“There’s some evidence out there demonstrating that oil of oregano will kill different species of bacteria, etc in the test tube or petri dish – i.e., in vitro. Big deal. If I pour a pile of salt, lime juice, Cointreau, or tequila on a petri dish, it will likely kill most bacteria too. It’s not difficult to kill bacteria if you change the conditions enough that it cannot live. So while it’s easy to get high concentrations of oregano in a test tube and subsequent positive effects, these effects are meaningless in the human body unless we can achieve similar concentrations, without any toxicity to our body. And there is no evidence that this occurs with oil of oregano.
So just like you can’t cure an infection by drinking margaritas, you shouldn’t simply expect oil of oregano to kill any infections in your body – there is no evidence to demonstrate that you can safely consume the oil, absorb an adequate amount, and treat an infection or any other condition.”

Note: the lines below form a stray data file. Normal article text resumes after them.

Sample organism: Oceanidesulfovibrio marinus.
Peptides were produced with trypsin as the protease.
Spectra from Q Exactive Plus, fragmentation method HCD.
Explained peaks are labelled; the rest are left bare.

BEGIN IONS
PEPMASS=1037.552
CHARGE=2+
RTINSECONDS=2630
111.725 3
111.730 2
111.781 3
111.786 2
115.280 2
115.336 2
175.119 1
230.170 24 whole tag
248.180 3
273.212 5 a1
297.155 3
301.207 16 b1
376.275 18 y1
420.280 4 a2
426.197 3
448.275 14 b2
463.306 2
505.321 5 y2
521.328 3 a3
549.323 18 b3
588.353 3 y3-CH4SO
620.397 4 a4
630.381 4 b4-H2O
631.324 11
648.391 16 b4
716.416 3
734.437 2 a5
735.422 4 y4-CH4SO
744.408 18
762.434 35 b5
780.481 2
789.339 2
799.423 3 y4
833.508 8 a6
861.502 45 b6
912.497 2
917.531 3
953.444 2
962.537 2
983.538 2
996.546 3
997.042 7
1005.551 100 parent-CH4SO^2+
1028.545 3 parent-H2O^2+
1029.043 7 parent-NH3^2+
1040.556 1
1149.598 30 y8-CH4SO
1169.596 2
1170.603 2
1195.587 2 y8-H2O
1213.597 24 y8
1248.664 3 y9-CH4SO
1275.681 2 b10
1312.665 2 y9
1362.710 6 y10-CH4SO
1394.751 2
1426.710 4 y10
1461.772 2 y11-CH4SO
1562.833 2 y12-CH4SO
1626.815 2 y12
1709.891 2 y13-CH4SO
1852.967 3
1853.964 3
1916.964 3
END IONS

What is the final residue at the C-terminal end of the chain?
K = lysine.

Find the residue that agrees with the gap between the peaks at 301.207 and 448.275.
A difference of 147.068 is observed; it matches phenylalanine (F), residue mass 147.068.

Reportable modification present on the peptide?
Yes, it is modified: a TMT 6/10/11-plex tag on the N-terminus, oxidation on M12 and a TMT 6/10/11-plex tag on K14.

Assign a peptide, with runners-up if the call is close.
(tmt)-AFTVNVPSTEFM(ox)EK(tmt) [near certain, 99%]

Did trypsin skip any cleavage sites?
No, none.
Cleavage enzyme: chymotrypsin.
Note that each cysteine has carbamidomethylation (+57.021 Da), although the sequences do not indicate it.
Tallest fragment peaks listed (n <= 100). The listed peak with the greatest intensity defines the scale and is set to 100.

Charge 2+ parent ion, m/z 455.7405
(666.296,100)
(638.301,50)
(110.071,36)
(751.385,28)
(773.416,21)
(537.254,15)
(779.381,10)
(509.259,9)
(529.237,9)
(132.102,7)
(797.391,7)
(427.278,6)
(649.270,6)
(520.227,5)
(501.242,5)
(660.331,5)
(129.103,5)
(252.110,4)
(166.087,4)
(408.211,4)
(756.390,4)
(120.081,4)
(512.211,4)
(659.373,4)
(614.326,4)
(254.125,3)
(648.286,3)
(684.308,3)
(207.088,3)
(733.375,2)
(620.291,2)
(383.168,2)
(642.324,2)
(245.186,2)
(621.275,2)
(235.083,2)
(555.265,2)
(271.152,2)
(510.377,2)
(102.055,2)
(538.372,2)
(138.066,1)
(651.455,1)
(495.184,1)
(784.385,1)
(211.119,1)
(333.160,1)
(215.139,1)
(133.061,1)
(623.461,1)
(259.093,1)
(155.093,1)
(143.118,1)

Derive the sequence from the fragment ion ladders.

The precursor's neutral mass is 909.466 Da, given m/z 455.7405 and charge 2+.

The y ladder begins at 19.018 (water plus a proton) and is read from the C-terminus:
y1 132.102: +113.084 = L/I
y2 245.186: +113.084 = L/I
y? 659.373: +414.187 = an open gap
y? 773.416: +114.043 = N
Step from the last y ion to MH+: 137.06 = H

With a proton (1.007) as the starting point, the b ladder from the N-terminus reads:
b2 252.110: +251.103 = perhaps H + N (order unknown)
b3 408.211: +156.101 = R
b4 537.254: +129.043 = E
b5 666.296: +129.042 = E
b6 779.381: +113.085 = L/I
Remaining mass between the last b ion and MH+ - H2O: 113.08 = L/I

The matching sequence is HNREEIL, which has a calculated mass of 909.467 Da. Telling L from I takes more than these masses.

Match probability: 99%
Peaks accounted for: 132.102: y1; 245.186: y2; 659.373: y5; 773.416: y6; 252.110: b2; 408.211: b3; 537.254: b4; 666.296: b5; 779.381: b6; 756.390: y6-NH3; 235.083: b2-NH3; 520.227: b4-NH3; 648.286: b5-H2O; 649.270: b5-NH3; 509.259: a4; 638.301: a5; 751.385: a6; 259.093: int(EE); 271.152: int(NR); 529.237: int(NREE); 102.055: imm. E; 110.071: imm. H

I bolded that line because I think it’s a hilarious comparison, and one that will no doubt resonate with those who have a small seed of doubt about the claims they are making when promoting essential oils. To distributors and purveyors of essential oils: Please, by all means – sell essential oils as a way to scent massage oils, to improve household odors or be diffused into the air to enhance the ambiance of an environment. Promotion outside of those uses, especially as in internal remedy, is flouting the regulations around the use of natural health products. Are you prepared to deal with the fallout if someone becomes seriously ill, or even dies as a result of following your advice? Hint … if you don’t have a licence to practice and carry liability insurance, nor have the evidence to back up your medical claims, then you are most definitely not. Think it won’t happen? This example may not be specific to essential oils, but provides an example as to why unproven remedies should not replace conventional medicine in the treatment of infectious disease.